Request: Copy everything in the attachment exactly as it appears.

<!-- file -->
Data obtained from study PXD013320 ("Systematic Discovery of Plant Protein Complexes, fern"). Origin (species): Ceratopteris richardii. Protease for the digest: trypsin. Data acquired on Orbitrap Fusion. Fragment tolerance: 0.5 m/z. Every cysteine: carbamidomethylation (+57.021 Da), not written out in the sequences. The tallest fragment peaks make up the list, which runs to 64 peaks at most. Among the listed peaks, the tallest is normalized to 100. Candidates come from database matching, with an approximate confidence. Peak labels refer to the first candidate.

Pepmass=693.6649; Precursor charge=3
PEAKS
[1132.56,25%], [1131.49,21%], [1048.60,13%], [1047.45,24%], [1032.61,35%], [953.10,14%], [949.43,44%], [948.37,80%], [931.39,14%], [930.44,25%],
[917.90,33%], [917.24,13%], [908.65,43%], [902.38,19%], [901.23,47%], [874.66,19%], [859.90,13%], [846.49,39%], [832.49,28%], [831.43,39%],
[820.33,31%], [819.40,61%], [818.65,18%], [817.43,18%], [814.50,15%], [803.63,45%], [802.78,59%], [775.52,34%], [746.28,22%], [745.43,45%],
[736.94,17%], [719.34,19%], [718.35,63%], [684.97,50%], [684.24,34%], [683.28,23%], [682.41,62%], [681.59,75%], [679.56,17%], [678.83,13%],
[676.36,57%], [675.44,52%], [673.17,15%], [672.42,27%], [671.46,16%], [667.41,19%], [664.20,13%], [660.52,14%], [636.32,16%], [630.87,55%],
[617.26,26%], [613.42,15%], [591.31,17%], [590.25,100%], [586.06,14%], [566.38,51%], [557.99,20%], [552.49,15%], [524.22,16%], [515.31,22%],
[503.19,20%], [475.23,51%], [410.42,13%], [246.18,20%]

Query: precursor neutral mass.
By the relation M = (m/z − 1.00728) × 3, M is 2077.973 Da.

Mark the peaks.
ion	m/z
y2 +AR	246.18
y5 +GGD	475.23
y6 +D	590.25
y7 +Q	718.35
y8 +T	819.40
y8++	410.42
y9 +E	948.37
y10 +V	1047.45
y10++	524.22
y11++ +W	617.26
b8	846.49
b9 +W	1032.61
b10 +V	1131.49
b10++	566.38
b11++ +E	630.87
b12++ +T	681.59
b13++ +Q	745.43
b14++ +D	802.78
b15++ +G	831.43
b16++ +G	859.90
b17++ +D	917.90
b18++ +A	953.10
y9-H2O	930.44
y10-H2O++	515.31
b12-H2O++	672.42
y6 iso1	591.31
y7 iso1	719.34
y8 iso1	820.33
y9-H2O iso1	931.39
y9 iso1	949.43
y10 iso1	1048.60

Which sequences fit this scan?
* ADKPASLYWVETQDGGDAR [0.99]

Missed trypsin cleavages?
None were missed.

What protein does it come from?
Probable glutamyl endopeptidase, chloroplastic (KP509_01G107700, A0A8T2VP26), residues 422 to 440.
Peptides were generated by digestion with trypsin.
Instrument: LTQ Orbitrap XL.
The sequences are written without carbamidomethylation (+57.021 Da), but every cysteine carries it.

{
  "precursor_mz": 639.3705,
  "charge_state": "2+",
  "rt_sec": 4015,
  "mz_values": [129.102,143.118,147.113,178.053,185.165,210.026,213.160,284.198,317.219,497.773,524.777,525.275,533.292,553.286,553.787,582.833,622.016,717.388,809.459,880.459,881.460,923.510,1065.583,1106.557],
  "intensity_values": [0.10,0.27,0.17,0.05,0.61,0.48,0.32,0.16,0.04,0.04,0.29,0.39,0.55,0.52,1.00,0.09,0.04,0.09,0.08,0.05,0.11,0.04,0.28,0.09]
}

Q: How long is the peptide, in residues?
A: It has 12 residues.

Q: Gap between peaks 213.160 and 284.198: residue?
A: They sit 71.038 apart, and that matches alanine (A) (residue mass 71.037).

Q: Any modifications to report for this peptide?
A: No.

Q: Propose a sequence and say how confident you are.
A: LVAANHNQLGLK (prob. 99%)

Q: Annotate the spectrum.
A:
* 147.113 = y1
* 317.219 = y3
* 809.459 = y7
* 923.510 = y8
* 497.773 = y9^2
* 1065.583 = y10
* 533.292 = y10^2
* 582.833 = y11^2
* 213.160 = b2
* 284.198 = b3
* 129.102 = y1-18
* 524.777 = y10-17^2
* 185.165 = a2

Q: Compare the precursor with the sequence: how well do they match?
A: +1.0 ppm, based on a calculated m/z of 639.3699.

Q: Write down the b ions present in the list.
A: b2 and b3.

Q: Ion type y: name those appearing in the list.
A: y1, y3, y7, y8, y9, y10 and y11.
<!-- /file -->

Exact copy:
Data obtained from study PXD013320 ("Systematic Discovery of Plant Protein Complexes, fern"). Origin (species): Ceratopteris richardii. Protease for the digest: trypsin. Data acquired on Orbitrap Fusion. Fragment tolerance: 0.5 m/z. Every cysteine: carbamidomethylation (+57.021 Da), not written out in the sequences. The tallest fragment peaks make up the list, which runs to 64 peaks at most. Among the listed peaks, the tallest is normalized to 100. Candidates come from database matching, with an approximate confidence. Peak labels refer to the first candidate.

Pepmass=693.6649; Precursor charge=3
PEAKS
[1132.56,25%], [1131.49,21%], [1048.60,13%], [1047.45,24%], [1032.61,35%], [953.10,14%], [949.43,44%], [948.37,80%], [931.39,14%], [930.44,25%],
[917.90,33%], [917.24,13%], [908.65,43%], [902.38,19%], [901.23,47%], [874.66,19%], [859.90,13%], [846.49,39%], [832.49,28%], [831.43,39%],
[820.33,31%], [819.40,61%], [818.65,18%], [817.43,18%], [814.50,15%], [803.63,45%], [802.78,59%], [775.52,34%], [746.28,22%], [745.43,45%],
[736.94,17%], [719.34,19%], [718.35,63%], [684.97,50%], [684.24,34%], [683.28,23%], [682.41,62%], [681.59,75%], [679.56,17%], [678.83,13%],
[676.36,57%], [675.44,52%], [673.17,15%], [672.42,27%], [671.46,16%], [667.41,19%], [664.20,13%], [660.52,14%], [636.32,16%], [630.87,55%],
[617.26,26%], [613.42,15%], [591.31,17%], [590.25,100%], [586.06,14%], [566.38,51%], [557.99,20%], [552.49,15%], [524.22,16%], [515.31,22%],
[503.19,20%], [475.23,51%], [410.42,13%], [246.18,20%]

Query: precursor neutral mass.
By the relation M = (m/z − 1.00728) × 3, M is 2077.973 Da.

Mark the peaks.
ion	m/z
y2 +AR	246.18
y5 +GGD	475.23
y6 +D	590.25
y7 +Q	718.35
y8 +T	819.40
y8++	410.42
y9 +E	948.37
y10 +V	1047.45
y10++	524.22
y11++ +W	617.26
b8	846.49
b9 +W	1032.61
b10 +V	1131.49
b10++	566.38
b11++ +E	630.87
b12++ +T	681.59
b13++ +Q	745.43
b14++ +D	802.78
b15++ +G	831.43
b16++ +G	859.90
b17++ +D	917.90
b18++ +A	953.10
y9-H2O	930.44
y10-H2O++	515.31
b12-H2O++	672.42
y6 iso1	591.31
y7 iso1	719.34
y8 iso1	820.33
y9-H2O iso1	931.39
y9 iso1	949.43
y10 iso1	1048.60

Which sequences fit this scan?
* ADKPASLYWVETQDGGDAR [0.99]

Missed trypsin cleavages?
None were missed.

What protein does it come from?
Probable glutamyl endopeptidase, chloroplastic (KP509_01G107700, A0A8T2VP26), residues 422 to 440.
Peptides were generated by digestion with trypsin.
Instrument: LTQ Orbitrap XL.
The sequences are written without carbamidomethylation (+57.021 Da), but every cysteine carries it.

{
  "precursor_mz": 639.3705,
  "charge_state": "2+",
  "rt_sec": 4015,
  "mz_values": [129.102,143.118,147.113,178.053,185.165,210.026,213.160,284.198,317.219,497.773,524.777,525.275,533.292,553.286,553.787,582.833,622.016,717.388,809.459,880.459,881.460,923.510,1065.583,1106.557],
  "intensity_values": [0.10,0.27,0.17,0.05,0.61,0.48,0.32,0.16,0.04,0.04,0.29,0.39,0.55,0.52,1.00,0.09,0.04,0.09,0.08,0.05,0.11,0.04,0.28,0.09]
}

Q: How long is the peptide, in residues?
A: It has 12 residues.

Q: Gap between peaks 213.160 and 284.198: residue?
A: They sit 71.038 apart, and that matches alanine (A) (residue mass 71.037).

Q: Any modifications to report for this peptide?
A: No.

Q: Propose a sequence and say how confident you are.
A: LVAANHNQLGLK (prob. 99%)

Q: Annotate the spectrum.
A:
* 147.113 = y1
* 317.219 = y3
* 809.459 = y7
* 923.510 = y8
* 497.773 = y9^2
* 1065.583 = y10
* 533.292 = y10^2
* 582.833 = y11^2
* 213.160 = b2
* 284.198 = b3
* 129.102 = y1-18
* 524.777 = y10-17^2
* 185.165 = a2

Q: Compare the precursor with the sequence: how well do they match?
A: +1.0 ppm, based on a calculated m/z of 639.3699.

Q: Write down the b ions present in the list.
A: b2 and b3.

Q: Ion type y: name those appearing in the list.
A: y1, y3, y7, y8, y9, y10 and y11.